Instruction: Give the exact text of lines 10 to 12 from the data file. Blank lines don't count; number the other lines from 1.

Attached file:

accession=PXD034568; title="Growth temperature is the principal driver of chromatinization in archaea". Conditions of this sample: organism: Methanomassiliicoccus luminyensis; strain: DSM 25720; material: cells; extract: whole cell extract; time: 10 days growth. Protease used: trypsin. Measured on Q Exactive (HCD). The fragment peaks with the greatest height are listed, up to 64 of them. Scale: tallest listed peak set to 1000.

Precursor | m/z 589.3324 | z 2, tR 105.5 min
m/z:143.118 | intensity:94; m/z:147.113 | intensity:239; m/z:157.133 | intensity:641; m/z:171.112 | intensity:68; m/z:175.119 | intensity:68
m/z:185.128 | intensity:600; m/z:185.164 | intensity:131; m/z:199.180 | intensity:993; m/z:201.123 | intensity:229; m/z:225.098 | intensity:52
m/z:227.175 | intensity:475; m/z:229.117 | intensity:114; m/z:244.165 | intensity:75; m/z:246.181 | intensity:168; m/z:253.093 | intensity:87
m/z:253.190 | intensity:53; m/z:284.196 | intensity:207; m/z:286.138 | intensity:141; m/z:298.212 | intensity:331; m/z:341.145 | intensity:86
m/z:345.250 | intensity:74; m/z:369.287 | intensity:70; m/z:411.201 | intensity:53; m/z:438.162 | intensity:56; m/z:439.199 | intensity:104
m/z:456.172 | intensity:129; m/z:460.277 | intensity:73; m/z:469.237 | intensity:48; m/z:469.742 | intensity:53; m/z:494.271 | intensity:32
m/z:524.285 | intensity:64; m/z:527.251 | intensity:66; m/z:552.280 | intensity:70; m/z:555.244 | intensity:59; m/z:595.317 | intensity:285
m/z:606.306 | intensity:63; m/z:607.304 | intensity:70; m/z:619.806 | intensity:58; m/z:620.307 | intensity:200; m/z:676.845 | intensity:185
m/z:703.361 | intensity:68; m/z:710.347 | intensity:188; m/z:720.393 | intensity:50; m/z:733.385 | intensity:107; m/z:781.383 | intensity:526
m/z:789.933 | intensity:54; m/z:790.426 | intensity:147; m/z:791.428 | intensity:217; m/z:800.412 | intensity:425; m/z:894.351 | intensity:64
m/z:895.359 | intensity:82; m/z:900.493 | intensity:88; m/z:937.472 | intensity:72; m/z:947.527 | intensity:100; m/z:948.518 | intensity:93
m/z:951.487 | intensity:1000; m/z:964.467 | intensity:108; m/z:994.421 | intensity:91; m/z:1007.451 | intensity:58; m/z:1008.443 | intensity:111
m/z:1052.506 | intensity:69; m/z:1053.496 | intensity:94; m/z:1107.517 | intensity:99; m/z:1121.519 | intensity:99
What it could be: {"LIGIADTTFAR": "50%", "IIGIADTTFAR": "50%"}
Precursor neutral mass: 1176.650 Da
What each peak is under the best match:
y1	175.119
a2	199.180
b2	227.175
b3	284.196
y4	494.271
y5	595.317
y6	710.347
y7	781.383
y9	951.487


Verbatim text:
m/z:606.306 | intensity:63; m/z:607.304 | intensity:70; m/z:619.806 | intensity:58; m/z:620.307 | intensity:200; m/z:676.845 | intensity:185
m/z:703.361 | intensity:68; m/z:710.347 | intensity:188; m/z:720.393 | intensity:50; m/z:733.385 | intensity:107; m/z:781.383 | intensity:526
m/z:789.933 | intensity:54; m/z:790.426 | intensity:147; m/z:791.428 | intensity:217; m/z:800.412 | intensity:425; m/z:894.351 | intensity:64